There is a certain image attached to White people, or the very least, generalized to White “culture.” That of the dork. The effete nerd. The bland, out-of-touch suburbanite, fearfully barricading themselves in their comfortable gated community.
And that’s a little ****ed up.
My day isn’t ruined when I hear a comedian lampoon White folks. I don’t fly into an indignant rage when someone cracks a joke about mayonnaise being too spicy. I certainly don’t think being called “Cracker” carries the same nasty implications as someone getting called “Nigger.”
Just to start with, I honestly don’t think anyone expected to see Scarlett Johansson mercilessly gunning down Asians in two separate movies:
Lucy (2014) – “You speak English?” *BLAM*
Ghost in the Shell (2017) – Well, at least they’re armed this time.
That’s a bit of a tangent, but still relevant as this was sparked by the live-action Ghost in the Shell adaptation, which premiered in theatres across the country today. It’s also worth starting things out with a diversion, if only because I didn’t want you to get into a breakdown of the title a split second after reading it.
FACT: All Asian Americans are Asian by definition, but not all Asians are Asian Americans. The truth is that most Asians aren’t. While they may share an ethnic heritage, as well as many cultural similarities, Asian people who were born and raised in and reside in an Asian country have vastly different wants and needs and priorities than those who were born and raised in and reside in North America [and other non-Asian countries].
For the purposes of clarity I will be referring to the former as “Asians”, and the latter as “Asian Americans”.
With all of that being said, it should be obvious that Asians and Asian Americans also have very different views when it comes to their shared representation in Western media. Continue reading →
EDITOR’S NOTE: We end each year by each taking a look back and picking our five best posts, explaining both their importance to us and to the world we currently live in. Clicking the banner images will link you to each post, so as 2016 comes to a close join us in remembering how far we’ve come, but also how far we still have to go.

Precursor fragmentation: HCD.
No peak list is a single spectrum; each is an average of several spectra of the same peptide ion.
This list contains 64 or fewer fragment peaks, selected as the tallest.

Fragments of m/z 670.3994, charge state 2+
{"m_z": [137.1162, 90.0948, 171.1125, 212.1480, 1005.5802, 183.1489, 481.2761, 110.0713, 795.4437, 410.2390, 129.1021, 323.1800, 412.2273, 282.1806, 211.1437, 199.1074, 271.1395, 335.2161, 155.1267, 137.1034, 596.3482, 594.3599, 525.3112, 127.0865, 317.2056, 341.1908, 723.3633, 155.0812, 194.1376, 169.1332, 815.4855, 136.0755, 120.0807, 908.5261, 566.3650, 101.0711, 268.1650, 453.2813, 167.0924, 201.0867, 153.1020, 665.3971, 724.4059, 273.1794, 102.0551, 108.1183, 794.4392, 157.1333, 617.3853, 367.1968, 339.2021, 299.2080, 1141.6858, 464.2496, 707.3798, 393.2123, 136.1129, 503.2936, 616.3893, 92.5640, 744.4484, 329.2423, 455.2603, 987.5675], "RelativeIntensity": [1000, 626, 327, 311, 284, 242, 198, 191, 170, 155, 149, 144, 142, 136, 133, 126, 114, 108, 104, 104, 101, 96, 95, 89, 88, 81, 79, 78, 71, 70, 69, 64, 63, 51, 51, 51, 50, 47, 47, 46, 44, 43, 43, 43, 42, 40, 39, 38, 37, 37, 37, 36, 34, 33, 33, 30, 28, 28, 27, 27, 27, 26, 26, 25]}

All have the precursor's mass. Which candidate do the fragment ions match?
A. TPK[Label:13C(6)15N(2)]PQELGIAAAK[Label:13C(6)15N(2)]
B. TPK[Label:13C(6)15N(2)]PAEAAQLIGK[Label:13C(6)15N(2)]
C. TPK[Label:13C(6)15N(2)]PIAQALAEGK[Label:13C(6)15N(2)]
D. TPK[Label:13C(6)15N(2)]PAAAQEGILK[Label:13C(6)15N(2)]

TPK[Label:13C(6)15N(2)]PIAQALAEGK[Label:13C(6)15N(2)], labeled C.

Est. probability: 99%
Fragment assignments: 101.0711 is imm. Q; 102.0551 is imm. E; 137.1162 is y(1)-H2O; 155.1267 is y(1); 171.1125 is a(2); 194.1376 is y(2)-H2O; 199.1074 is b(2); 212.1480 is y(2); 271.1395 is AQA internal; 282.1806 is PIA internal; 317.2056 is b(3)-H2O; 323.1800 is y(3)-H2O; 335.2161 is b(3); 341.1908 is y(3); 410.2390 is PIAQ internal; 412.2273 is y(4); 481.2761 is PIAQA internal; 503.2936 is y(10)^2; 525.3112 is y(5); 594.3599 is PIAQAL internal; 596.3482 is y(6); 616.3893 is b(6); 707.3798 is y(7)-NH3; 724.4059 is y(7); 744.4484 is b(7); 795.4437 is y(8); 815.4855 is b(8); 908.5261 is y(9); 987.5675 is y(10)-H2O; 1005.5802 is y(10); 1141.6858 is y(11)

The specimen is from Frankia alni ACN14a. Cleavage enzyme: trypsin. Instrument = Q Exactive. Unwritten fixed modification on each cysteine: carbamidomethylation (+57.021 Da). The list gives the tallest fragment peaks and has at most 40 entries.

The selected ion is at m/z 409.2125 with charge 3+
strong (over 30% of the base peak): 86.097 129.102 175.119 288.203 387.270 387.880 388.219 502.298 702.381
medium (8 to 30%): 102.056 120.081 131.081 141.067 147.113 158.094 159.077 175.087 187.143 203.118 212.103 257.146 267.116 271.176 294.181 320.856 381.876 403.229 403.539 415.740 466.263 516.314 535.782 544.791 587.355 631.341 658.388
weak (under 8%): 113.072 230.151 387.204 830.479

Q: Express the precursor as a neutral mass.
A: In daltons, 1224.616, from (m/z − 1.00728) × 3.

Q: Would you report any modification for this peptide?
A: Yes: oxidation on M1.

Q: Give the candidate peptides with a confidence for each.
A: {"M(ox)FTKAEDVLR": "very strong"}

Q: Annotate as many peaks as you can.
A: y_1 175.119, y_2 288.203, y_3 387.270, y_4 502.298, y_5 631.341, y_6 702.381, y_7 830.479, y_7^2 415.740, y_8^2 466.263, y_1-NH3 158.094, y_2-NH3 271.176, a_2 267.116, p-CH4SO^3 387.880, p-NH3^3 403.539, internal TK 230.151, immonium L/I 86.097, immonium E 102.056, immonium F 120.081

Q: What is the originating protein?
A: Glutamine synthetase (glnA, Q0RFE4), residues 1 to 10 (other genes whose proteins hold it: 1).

To directly quote my co-writer, “**** this year” has been an increasingly common sentiment as the days tick by, but even given the relentless, overwhelming flood of bad news that 2016 has embodied what’s particularly depressing to consider is how little some things have changed. It’s also telling that in spite of us collectively writing more blog posts than last year I’m left feeling like I wrote less, and that what was written is generally of a lower quality as well.
With that in mind and given the handful of bright spots I managed to find I decided to address this year and my coverage of it a little differently by using the “sandwich approach”. Instead of being presented in chronological order below are two positive aspects to 2016 that bookend what amounts to one singular, continuous problem, and one that I take very personally.
There’s something beautiful about the way a team can run like a well-oiled machine, each of its separate components working in unison to efficiently accomplish a shared goal. While not always my experience with Overwatch those moments, especially when with friends, have been highlights of my year.
With this post I took a closer look at Blizzard’s latest FPS that, since the time of this post being written, has grown the number of playable female characters to roughly 50%, and its place as part of a growing push in video games to expand beyond the male-only titles of the past.
Unbreakable Kimmy Schmidt was a high point of 2015, a Netflix-exclusive sitcom with an unassailably positive young woman at its core. It even took up one of my slots in my last year in review post, where I praised them for including an Asian love interest while scrutinizing how much they truly valued the verisimilitude needed to portray them correctly.